The Common Good

Women, Faith, and Presidential Politics

During the South Carolina Republican debate, Mike Huckabee garnered greatest applause when defending his views of wifely submission as part of his evangelical faith. The questioner quizzed Huckabee about being one of 131 signers of a 1998 USA Today ad by the Southern Baptist Convention that asserted, "a wife is to graciously submit herself to the servant leadership of her husband." Huckabee responded by saying "I am not the least bit ashamed of my faith." He joked that his own wife was not submissive and appeared to temper his original statement by affirming the idea of mutual submission in marriage (a view, by the way, specifically rejected by the Southern Baptist Convention).


Some evangelicals might find this acceptable, but many more do not-not to mention the American public as a whole. Over the last decade, the Pew Research Center has tracked a steady decrease of the impact of conservative religion on views of gender. In 1997, 28 percent of Americans strongly disagreed with the idea that women should return to "traditional roles." In 2007, 42 percent strongly disagreed with the same statement. One wonders how many Protestant Christians-evangelical and otherwise-are included in that 42 percent.


If the media thinks that Huckabee's views represent evangelical Christianity, they are wrong. Wifely submission is only one interpretation of scripture and not without significant criticism by biblical scholars and theologians. American evangelicalism has a long and conflicted record about its views of women, with egalitarianism as the alternative to submission. This week's other major news story-Hillary Clinton's New Hampshire primary victory-provides an instructive historical lesson about that evangelical alternative.


Hillary Clinton is not, of course, an "evangelical" using the current definition. She is a mainline United Methodist. However, she graduated Wellesley College. Although few would think of contemporary Wellesley as in any way evangelical, the school's 19th century heritage was that of evangelical feminism.


Henry and Pauline Durant founded Wellesley in 1871 (first classes held in 1875) as a distinctly evangelical institution. Henry, a wealthy lawyer, had become a lay-evangelist with a vision for a women's college that "will be Christian in its influence, discipline, and course of instruction." At the groundbreaking of Wellesley's first building, Mrs. Durant gave every workman a Bible as a gift before she placed another Bible in the cornerstone. The cornerstone prayer reads:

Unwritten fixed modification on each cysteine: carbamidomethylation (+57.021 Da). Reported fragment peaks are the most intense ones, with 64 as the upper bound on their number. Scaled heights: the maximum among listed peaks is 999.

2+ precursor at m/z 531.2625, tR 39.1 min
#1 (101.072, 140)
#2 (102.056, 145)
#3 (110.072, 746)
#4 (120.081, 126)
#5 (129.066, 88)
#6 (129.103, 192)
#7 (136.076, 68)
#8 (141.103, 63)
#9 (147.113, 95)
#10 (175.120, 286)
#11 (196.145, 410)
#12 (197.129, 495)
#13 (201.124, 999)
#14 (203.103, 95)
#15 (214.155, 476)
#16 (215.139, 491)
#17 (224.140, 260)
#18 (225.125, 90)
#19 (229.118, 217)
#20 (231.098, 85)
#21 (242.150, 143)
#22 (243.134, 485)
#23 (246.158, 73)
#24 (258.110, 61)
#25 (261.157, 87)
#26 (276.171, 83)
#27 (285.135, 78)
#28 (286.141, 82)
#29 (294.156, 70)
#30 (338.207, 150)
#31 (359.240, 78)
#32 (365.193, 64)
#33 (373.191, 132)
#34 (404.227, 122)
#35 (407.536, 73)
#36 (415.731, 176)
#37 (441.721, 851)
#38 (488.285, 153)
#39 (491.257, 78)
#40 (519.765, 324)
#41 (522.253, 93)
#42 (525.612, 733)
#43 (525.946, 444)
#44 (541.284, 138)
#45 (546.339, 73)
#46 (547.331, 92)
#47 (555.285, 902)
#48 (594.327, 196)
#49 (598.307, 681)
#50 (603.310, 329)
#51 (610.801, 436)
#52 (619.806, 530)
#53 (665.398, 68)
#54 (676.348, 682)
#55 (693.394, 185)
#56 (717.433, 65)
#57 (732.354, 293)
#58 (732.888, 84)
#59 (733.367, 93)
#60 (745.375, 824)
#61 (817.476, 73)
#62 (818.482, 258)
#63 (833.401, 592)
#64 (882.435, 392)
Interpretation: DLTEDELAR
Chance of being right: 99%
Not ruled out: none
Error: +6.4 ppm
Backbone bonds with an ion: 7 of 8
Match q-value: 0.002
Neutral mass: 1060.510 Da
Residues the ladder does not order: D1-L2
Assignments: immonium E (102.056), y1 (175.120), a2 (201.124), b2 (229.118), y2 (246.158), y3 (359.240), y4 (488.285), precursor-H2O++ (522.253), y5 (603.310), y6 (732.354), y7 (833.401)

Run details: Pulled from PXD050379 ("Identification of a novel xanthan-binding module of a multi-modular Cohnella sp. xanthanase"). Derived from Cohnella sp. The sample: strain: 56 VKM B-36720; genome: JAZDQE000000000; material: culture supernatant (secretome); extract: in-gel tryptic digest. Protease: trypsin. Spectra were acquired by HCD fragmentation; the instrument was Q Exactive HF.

This building is humbly dedicated to our Heavenly Father with the hope and prayer that He may always be first in everything ... that His word may be faithfully taught here; and that He will use it as a means of leading precious souls to the Lord Jesus Christ.


All of Wellesley's early professors were required to teach the Bible along with their regular subjects; all trustees were obligated to be active members of evangelical churches. Revivalist Dwight L. Moody served as a trustee and ardently supported the school and his friends, the Durants, in their endeavor.


The Durants not only preached the gospel-they were equally committed to the "cause of God's poor." They believed that universal childhood education was the key to alleviating poverty and that medical care needed to be widely available to the indigent. The Wellesley evangelicals believed that women were as capable as men in every field, with one exception: religious matters. When it came to religion, they believed that women were superior to men. In 1880, Noah Porter, Yale College president, addressed Wellesley women praising that superiority while warning them that such giftedness exposed them to "unreasoning fanaticism and tenacious bigotry."


Wellesley women took this all quite seriously. Submitting to no one, these young evangelical women became scholars, professors, theologians, pastors, missionaries, teachers, doctors, and lawyers across the globe. Although the Wellesley of Hillary Rodham Clinton's day had become secularized, the feminist legacy of 19th century evangelicalism continued to influence its priorities-full equality for women, quality childhood education for all, universal access to health care, and a passion for the poor.


Diana Butler Bass (www.dianabutlerbass.com) holds a Ph.D. in American Religious History from Duke University. She is the author of six books, including Christianity for the Rest of Us (Harper One 2006).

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